Tuesday, 30 October 2012 – After visiting the world’s largest dinosaur pit yesterday, Pan drove me four hours to Qufu, the birth and burial place of Confucius (552 BC – 479 BC), which is also in Shandong Province.
I saw many sights along the way.
It was dark by the time we got there.And after a quick dinner, Pan drove all the way back to his home in Qingdao. He had given me an entire day of his life because there was no easy public transportation to the two places I wanted to go in his home province. He had also been worried that we wouldn’t be able to say a word to one another all day because he speaks no English. But everything turned out okay. I repeated my entire Chinese vocabulary, which includes the three words of my name, over and over again and used the same words in different ways so that we had lively conversations all day long! He was truly amazed. And I am so immensely grateful.
Confucius, as everyone knows, is the philosopher who has had the greatest influence on Chinese culture and thought, and on Asian society in general. He taught that leading a moral life was most important. He also said that we must respect our elders, and that the family is the model for government. Very little has been written about Confucius as a child, so I wanted to see Confucius’s home with my own eyes, and set my own two feet upon the stones where he walked.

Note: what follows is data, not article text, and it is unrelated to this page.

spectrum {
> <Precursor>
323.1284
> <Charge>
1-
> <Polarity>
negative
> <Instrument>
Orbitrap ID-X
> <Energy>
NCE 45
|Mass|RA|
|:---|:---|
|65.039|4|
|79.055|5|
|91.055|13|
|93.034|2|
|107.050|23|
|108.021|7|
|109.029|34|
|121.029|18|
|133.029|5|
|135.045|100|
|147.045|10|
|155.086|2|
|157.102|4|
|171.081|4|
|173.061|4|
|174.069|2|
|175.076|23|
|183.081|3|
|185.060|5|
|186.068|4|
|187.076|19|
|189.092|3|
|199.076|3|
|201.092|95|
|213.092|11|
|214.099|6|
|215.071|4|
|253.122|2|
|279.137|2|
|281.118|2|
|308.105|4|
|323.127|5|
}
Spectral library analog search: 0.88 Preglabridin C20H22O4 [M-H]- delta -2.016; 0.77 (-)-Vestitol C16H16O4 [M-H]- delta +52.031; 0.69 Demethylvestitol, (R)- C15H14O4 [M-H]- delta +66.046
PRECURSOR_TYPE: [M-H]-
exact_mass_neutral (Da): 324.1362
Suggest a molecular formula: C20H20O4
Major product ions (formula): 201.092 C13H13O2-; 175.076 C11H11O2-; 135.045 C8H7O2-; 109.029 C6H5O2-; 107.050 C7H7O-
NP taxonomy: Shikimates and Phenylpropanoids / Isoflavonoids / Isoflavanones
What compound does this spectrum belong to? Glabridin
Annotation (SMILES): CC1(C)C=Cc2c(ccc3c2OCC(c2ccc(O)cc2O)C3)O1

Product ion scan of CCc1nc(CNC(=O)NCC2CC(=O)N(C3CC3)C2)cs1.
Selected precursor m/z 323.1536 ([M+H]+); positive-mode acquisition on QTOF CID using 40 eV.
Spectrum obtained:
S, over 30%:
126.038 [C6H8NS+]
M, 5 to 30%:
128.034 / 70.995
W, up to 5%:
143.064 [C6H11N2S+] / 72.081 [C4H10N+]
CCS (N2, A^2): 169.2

But first I had a hearty breakfast of banana pancakes. Then I was ready to walk up the street to the Temple of Confucius, which 12 emperors have visited to offer sacrifices to Confucius.The highlight of the Confucius Temple for me was in a far rear building where the crowds didn’t go. To my great surprise and delight, I found one of the only surviving works of the T’ang Dynasty painter Wu Daozi: It was behind glass and the reflection made it hard to get a good photograph. But a tourist from Qingdao came along and made sure that I knew I was standing in front of a work by the Amazing Wu Daozi.I tried to tell him that I had just finished a picture book about Wu Daozi (BRUSH OF THE GODS, published by Random House 2013), but alas, I’m afraid that I must have said something like “I never learned to read, I’ve never heard of Wu Daozi, please tell me more!” because it sure sounded like he began to tell me all about China’s most famous painter that every child has heard of since the age of four.
Also on the temple grounds was a long series of stone carvings that told the life story of Confucius in a comic strip format (reading from right to left). It reminded me of the frescos of Giotto in the Capella degli Scrovegni in Padua, depicting the life of Christ.
Then off I went to my next adventure.